Where to go & what to do in Namibia
Namibia is a desert country, and the overwhelming sense is of vast open spaces and desert landscapes. But within that there is an enormous amount to see and do, and the diversity of sights and sounds in this huge and empty country are truly spectacular.
National Parks & Wildlife
Etosha Pan: This is the main wildlife destination in Namibia and arguably one of the flagship wildlife destination in southern Africa. The park is dominated by the natural feature of the Etosha Pan, which is a salt pan some 130km long and 50km wide in places. Perennial springs north of the pan attract quantities of wildlife, including all of the Big Five. The park is easily accessible by road and air, and camp and lodge facilities are available within the park, with a selection of private facilities outside the park boundaries.
Khaudom National Park: Khaudom is a little known park situated at the entrance to the Caprivi Strip in the vicinity of the small town of Tsumkwe. It has limited facilities, but an interesting selection of wildlife, and is home to several communities of bushmen. External lodges offer excellent hospitality facilities as well as game drives and the possibility of excursions with bushman trackers.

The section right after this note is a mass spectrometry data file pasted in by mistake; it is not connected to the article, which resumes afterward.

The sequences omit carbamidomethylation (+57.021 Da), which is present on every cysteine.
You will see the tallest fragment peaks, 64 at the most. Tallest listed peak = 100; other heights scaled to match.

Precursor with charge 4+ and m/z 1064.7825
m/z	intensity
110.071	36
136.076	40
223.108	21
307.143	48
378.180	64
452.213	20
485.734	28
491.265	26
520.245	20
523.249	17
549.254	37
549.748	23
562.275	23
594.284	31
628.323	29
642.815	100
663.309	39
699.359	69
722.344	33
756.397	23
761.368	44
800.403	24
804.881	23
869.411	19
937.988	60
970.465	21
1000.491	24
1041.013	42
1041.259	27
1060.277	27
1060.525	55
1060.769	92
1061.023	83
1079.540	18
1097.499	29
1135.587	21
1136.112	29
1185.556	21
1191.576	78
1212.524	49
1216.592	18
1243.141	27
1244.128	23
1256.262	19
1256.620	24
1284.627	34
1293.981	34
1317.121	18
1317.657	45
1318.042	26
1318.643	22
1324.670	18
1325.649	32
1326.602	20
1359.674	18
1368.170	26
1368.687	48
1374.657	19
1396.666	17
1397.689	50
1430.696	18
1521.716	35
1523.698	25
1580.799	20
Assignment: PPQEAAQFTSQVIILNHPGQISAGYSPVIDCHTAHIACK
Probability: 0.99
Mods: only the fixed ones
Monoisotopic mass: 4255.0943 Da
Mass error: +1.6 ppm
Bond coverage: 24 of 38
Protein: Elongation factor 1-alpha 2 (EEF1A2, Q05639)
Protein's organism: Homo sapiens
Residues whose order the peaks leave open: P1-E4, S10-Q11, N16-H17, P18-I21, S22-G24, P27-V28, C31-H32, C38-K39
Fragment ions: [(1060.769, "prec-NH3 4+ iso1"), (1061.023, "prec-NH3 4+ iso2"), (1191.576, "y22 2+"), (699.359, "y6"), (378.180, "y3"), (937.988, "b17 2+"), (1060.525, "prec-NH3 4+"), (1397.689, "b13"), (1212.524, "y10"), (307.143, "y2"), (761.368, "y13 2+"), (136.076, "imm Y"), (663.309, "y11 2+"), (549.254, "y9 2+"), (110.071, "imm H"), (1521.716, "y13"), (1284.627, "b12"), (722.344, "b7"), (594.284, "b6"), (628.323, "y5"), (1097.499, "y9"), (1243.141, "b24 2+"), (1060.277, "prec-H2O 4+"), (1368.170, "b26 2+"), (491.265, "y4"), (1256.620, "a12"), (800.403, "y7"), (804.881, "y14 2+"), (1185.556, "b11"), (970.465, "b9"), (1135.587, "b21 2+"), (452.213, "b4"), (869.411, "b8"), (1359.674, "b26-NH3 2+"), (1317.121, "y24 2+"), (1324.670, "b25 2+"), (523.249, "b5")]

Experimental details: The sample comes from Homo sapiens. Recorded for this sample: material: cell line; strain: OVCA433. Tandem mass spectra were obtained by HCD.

Mamili National Park: This park consists of two islands on the Cuando and Linyanti Rivers in the heel of the east Caprivi. Home to wetland species of antelope. This is a wild and inhospitable landscape so far only partially mapped.
Mudumu National Park: On the east shore of the Cuando River, in an environment of savanna and miombo woodland, is situated the Mudumu National Park, also home to many wetland species as well as a wide selection of other common antelope such as kudu and roan, and of course healthy populations of Zebra